Twenty-three-year-old Jennifer Silva, of Vacaville, underwent a heart transplant as a teenager on Sept. 11, 2001. Today, she is sharing her remarkable story of survival in Palo Alto.
Now a healthy young woman, Silva clung to life at Lucile Packard Children's Hospital 10 years ago, where she was one of only a handful of people in the country to receive an organ transplant that fateful day, hospital officials said.
At 13, Silva found herself battling unusual symptoms -- she was exhausted, and had trouble eating or even lying down. Doctors soon diagnosed the teen with dilated cardiomyopathy.
"My entire world just crashed," Silva's mother, Naomi Gunther, said in a statement. "Three days before she went into the hospital she was bungee jumping. The diagnosis was a total shock."
Silva was then transferred to Packard Children's Hospital, the only Northern California hospital that performs pediatric heart transplants, and was placed on the transplant list.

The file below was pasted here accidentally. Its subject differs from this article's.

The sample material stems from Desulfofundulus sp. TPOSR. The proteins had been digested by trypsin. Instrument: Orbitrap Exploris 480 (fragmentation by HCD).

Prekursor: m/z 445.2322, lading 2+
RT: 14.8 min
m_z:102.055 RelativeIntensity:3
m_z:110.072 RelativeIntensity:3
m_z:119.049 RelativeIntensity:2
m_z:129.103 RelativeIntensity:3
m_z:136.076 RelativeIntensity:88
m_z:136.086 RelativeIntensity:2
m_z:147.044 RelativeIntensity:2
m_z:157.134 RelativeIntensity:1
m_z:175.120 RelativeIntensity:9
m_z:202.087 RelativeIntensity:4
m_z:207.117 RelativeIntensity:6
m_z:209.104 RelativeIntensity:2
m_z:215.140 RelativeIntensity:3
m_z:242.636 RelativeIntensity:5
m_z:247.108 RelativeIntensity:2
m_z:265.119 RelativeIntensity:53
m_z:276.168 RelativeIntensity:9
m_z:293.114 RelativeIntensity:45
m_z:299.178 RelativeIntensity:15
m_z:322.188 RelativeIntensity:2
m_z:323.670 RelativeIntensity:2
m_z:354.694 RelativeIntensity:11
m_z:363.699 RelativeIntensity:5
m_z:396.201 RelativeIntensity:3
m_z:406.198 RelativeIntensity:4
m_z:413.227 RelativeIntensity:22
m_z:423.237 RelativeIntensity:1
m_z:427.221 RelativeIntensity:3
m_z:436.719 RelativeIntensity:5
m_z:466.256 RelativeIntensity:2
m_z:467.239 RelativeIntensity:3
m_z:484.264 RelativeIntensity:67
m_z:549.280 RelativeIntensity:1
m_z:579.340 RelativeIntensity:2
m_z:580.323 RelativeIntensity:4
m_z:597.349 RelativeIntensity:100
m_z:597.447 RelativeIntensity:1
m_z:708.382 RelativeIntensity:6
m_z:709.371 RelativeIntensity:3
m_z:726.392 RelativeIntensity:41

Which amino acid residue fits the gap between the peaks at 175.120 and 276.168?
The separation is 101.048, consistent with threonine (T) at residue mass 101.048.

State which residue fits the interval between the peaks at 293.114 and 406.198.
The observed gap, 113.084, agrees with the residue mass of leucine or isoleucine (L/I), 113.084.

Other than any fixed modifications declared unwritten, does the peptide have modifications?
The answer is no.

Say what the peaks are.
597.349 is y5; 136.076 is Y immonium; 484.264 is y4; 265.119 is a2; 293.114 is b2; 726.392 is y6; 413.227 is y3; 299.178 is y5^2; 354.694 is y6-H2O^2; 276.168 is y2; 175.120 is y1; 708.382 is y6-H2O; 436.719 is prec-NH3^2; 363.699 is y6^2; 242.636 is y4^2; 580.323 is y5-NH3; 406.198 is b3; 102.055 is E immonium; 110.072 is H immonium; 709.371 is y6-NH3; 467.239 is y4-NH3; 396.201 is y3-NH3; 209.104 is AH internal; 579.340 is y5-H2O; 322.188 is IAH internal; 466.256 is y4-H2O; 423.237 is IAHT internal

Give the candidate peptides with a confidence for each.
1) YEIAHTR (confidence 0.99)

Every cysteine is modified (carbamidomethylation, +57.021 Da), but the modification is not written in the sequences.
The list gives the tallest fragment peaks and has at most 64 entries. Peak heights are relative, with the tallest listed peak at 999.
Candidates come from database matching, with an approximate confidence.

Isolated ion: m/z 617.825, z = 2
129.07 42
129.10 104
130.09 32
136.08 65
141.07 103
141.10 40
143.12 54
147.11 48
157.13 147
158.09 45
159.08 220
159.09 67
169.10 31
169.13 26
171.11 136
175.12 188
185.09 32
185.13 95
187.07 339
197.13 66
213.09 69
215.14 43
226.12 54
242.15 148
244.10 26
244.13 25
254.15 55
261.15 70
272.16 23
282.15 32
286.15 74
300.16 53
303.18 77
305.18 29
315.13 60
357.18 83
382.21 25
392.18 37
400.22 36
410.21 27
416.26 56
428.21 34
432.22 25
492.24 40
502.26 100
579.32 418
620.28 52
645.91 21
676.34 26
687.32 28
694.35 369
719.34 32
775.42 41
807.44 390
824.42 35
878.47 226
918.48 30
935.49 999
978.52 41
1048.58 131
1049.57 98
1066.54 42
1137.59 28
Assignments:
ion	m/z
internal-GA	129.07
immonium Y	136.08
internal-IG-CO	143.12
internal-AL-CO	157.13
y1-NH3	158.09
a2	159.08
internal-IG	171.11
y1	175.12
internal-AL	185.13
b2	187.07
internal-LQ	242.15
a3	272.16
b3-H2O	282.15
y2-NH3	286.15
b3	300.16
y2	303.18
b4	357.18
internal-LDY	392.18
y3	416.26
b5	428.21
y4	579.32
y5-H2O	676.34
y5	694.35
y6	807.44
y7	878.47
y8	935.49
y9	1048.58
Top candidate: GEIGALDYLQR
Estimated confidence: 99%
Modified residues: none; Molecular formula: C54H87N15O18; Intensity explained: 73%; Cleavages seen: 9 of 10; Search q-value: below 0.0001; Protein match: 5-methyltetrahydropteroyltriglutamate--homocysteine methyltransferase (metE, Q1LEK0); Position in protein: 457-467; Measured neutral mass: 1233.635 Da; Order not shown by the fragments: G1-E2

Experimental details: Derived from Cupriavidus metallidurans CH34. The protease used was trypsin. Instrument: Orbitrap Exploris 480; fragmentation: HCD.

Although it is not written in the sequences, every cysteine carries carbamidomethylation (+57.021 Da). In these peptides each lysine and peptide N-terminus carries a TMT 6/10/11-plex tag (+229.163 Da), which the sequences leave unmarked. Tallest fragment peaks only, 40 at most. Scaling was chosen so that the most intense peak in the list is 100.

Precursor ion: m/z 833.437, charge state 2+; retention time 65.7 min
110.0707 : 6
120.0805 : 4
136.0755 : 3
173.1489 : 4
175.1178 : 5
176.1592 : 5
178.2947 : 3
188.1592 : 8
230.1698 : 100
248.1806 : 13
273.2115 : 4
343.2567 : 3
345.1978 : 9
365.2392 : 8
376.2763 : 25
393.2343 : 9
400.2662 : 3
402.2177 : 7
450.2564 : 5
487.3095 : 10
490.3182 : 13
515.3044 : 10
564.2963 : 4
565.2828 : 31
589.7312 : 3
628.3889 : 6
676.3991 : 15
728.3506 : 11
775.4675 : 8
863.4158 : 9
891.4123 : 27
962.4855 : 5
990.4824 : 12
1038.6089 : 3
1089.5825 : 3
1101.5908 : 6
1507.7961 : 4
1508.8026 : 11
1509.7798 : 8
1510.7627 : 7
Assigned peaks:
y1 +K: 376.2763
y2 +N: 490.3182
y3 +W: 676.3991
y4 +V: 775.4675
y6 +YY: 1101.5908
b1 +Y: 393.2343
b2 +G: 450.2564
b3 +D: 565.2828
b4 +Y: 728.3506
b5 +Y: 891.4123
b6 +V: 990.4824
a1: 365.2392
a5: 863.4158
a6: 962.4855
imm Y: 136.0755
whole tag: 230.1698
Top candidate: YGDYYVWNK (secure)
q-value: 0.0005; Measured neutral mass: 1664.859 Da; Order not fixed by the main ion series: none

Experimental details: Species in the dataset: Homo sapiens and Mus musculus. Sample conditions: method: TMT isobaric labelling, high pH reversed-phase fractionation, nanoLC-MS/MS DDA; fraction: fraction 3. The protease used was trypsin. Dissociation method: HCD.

On the morning of Sept. 11, as Silva's parents first learned of the terrorist attacks, nurses informed them that a heart match had been found in San Francisco.
The surgery went well and Silva has gone on to become a thriving young woman.
These days, Silva says she considers Sept. 11 her second birthday, according to hospital officials. She plans to spend this Sunday celebrating with her family, close friends, boyfriend and her dog.
Silva and her family planned to hold a news conference with transplant surgeon Bruce Reitz, MD, and transplant social worker Mary Burge at the hospital late this morning.